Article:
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Lobster Mushrooms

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Category : Wildcrafting

Lobster Mushrooms(First published Sept. 2012)

Lobster mushrooms and I first became acquainted when I had some for lunch at a friend’s home. The son of a college friend had brought some lobster mushrooms he had foraged earlier that morning near Bellingham. I had never heard of them, but was enchanted with their bright, orange-red color–the color of a lobster shell. He prepared them by simply cutting them into pieces and sauteing them in butter. The taste and scent intrigued me further–a distinctive flavor with shellfish overtones. In short, they were a surprising revelation, and I’ve remembered them fondly since then.

For that reason, I was excited when I saw lobster mushrooms being offered recently at the Cascadia Mushrooms stand in the Bellingham Farmers Market. We were there mostly to pick up 20 pounds of fresh Roma tomatoes from Terra Verde for canning, but we stretched our budget a little to tuck some of the lobster ‘shrooms into our bag.

Lobster mushrooms are an oddity, even in the odd and fascinating world of mushrooms. For one thing, they are actually two different organisms growing together–a mushroom and a mold.

When I first learned that, I admit I was a little put off, thinking of the common molds I’ve seen–and carefully not eaten–on bread, old vegetables, etc. I researched a little deeper and discovered there are actually several kinds of mold. Some are bacteria, such as those found on bread, but the mold of the lobster mushroom is a type of fungi, just like mushrooms themselves.

Lobster mushrooms (Hypomyces lactifluorum) are a parasitic mold covering its host mushroom, which is usually a Russula or Lactarius variety. The mold forms a thin, bright orange layer over the white mushroom underneath. They are usually found in pine or hemlock woods, where their hosts are common.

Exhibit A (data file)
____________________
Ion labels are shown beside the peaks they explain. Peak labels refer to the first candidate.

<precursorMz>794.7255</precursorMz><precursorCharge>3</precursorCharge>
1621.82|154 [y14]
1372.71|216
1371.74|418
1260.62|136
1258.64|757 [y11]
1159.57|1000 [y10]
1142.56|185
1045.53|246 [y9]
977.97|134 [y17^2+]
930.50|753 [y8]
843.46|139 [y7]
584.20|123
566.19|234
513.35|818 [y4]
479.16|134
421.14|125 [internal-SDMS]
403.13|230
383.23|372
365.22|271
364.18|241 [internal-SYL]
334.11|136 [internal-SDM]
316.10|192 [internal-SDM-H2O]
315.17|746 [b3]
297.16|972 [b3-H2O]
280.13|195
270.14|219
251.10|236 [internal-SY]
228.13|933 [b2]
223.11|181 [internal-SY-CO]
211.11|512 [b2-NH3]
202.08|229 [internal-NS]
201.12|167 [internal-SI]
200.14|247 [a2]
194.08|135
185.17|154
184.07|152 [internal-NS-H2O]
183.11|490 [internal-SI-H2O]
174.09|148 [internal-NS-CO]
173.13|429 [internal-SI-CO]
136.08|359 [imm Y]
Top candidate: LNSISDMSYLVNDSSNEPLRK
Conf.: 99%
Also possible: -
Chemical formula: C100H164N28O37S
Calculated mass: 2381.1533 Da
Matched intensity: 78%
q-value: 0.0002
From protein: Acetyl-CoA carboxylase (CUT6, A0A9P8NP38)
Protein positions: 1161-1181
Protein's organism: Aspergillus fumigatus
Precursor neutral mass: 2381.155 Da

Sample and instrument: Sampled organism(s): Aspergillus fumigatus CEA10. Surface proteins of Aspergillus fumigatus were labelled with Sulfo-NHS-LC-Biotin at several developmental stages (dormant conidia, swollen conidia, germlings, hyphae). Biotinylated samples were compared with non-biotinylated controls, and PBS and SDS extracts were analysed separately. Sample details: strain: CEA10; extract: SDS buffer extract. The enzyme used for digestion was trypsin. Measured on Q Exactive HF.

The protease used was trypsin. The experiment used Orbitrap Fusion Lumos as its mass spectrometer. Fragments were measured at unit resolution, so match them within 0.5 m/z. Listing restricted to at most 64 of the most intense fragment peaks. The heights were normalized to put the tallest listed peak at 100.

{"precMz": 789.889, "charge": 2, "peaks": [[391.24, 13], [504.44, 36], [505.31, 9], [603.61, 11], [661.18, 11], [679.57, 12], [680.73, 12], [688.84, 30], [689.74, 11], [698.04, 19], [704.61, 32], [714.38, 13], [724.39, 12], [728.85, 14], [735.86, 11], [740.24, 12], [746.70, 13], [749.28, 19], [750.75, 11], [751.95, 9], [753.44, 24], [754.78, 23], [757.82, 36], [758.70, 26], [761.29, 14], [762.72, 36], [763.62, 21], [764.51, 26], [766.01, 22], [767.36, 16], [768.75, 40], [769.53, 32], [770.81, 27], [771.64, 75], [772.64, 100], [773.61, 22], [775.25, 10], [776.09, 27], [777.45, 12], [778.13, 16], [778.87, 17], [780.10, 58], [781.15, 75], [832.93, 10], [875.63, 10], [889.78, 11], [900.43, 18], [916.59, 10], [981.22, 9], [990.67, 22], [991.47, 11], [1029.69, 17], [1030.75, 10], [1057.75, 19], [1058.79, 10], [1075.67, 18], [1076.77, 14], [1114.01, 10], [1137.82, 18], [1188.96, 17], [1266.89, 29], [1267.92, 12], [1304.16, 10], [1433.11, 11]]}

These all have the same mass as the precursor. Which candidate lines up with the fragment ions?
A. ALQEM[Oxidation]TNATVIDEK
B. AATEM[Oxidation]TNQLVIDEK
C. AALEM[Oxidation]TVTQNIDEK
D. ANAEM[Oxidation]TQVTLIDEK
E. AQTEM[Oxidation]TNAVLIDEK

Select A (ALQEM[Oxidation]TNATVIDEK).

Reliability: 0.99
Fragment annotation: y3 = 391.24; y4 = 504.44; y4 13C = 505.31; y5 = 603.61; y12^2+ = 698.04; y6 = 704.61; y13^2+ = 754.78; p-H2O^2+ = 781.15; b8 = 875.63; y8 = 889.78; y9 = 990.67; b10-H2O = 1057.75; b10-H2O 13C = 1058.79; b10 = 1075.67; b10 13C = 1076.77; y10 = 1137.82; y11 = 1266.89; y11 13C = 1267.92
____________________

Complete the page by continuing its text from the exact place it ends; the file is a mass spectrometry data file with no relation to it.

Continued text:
Since the flavor of lobster mushrooms is formed by an interaction of the mold and its host, I suspect the name has more to do with the color than the taste. For example, when the host is Lactarius piperatus, the lobster mushroom will typically have a peppery flavor rather than the milder shellfish taste I experienced.

There are a few reports of the mold parasitising a poisonous mushroom, and so presumably becoming poisonous itself. Most scholarly sources, though, attribute this to the difficulty of identifying the host mushroom, and believe the mold is very selective for the Russula or Lactarius host species. There are no known poisonous varieties in those two genera. Also, no fatalities have ever been reported from eating lobster mushrooms. As a result, lobster mushrooms are considered safe to eat. A few people have reported allergies to the mold, however. As with all mushrooms, if you haven’t eaten them before, try a small quantity first to check for sensitivity.

Lobster mushrooms have a meaty texture, even more than portobellas. For that reason they are often used by vegetarians in recipes instead of meat. People also use lobster mushrooms to dye fibers for knitting or weaving.

If you’re interested in learning more about mushrooms and how to identify, collect and eat them safely, I’d recommend contacting the Northwest Mushroomers Association (NMA). Call Jack Waytz at (360) 303-4079 or Margaret Dilly at (360) 675-8756, or see their website at: www.northwestmushroomers.org

NMA hold their annual Wild Mushroom Show at the multi-purpose room in Bloedel Donovan Park in October every year. (Check their website for this year’s dates.) If you’re interested in learning about mushrooms and you’ve never attended this event before, it’s an enormous extravaganza of hundreds of varieties of mushroom from our area. Most are fresh picked within a day or two of the show so you can see what they look like in the wild. It’s a stunning amount of work and a tribute to the passion people feel for these fascinating fungi. Lots of experts are always on hand to answer questions and share information, and you can even bring mushrooms from your own backyard to be identified, if you like. (They probably won’t tell you where to find their favorite patch of morels, though they do have spring and fall forays for their members.) For more information about the show, call (360) 303-4079.

If you get your hands on some fresh lobster mushrooms, try my recipe for Creamy Lobster Mushroom Sauce.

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